Dinney, Stan

Stan Dinney was born in New Brunswick in 1922, near Moncton.  His father moved the family to Windsor, Ontario for a few years when Stan was young, but he took the family back to Moncton with the coming of the Great Depression, when he secured employment at a family lumber mill.  Stan enjoyed his early life and teen years in New Brunswick, and in particular he excelled at baseball.  With the coming of the war, his athletic hopes were dashed though; he decided to join the RCAF, and by 1941 his training regimen was underway.  Stan was moved to various parts of Canada, where the British Commonwealth Air Training Plan put him through the motions, and Stan was prepared to be an armourer and member of the ground crew.  He was shipped overseas in 1941, and attached to numerous squadrons in Great Britain, where he serviced Beaufighters and Mosquitoes.  Stan remembers coming under attack by a Junkers 88 on one occasion, the closest he came to enemy fire.  Rather suddenly Stan was moved at the midpoint of the war, and after a journey through the Mediterranean and Indian Ocean, Stan was deployed on Ceylon, to the base at Koggala.  There he serviced the Catalina Flying Boats, playing a crucial role in the RAF reconnaissance flights over the Asian theatre of war.  Stan was there until April 1945, when he was returned to Canada.  He ended the war by demobilizing the RCAF’s Lancasters, stripping them of their guns.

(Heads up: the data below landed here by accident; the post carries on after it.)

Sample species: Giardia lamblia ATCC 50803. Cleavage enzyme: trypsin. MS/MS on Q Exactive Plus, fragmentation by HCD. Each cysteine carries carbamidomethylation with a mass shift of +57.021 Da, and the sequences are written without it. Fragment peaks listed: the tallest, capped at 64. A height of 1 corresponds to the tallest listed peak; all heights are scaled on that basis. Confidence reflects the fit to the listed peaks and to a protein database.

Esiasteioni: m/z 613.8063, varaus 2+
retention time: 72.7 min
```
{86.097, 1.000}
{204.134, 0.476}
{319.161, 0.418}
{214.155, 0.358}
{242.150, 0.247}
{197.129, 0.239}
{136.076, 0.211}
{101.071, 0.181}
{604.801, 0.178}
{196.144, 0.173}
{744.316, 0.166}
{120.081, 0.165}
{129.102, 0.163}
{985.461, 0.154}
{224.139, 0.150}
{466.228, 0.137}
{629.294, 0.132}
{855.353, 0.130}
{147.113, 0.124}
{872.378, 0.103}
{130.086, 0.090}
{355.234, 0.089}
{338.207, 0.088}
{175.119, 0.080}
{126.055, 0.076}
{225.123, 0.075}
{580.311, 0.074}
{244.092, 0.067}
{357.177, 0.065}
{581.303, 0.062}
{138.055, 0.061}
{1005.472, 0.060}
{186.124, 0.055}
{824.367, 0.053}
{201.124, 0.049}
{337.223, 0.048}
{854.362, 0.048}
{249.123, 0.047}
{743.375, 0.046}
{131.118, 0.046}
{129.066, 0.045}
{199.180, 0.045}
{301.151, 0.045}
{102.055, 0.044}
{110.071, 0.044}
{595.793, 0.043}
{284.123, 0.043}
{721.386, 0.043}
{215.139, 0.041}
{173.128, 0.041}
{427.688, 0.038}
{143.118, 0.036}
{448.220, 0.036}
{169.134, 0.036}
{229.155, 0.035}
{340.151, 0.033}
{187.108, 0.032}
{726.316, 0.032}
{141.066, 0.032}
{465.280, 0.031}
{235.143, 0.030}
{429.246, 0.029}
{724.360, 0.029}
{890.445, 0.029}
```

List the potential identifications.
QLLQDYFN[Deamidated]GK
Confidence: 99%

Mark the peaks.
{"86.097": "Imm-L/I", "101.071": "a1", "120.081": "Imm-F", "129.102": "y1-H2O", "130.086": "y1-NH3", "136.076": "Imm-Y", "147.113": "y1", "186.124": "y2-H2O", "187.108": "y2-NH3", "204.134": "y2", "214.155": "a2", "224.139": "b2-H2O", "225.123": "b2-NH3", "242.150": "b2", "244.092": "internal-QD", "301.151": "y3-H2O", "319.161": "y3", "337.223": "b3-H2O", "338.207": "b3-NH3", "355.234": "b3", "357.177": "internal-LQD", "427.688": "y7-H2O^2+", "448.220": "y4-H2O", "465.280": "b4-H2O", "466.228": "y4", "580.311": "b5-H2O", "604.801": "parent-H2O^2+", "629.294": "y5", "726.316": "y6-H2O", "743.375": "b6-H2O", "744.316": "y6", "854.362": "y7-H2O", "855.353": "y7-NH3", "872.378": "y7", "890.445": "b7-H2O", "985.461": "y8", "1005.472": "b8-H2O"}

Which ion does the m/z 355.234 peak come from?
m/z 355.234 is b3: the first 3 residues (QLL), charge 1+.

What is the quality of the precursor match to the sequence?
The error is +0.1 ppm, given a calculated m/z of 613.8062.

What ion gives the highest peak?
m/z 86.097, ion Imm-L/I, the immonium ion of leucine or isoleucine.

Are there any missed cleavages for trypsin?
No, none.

We met Stan at the Sunnybrook Veterans’ Wing, where he was interviewed by David Huang and Scott Masters in december 2016.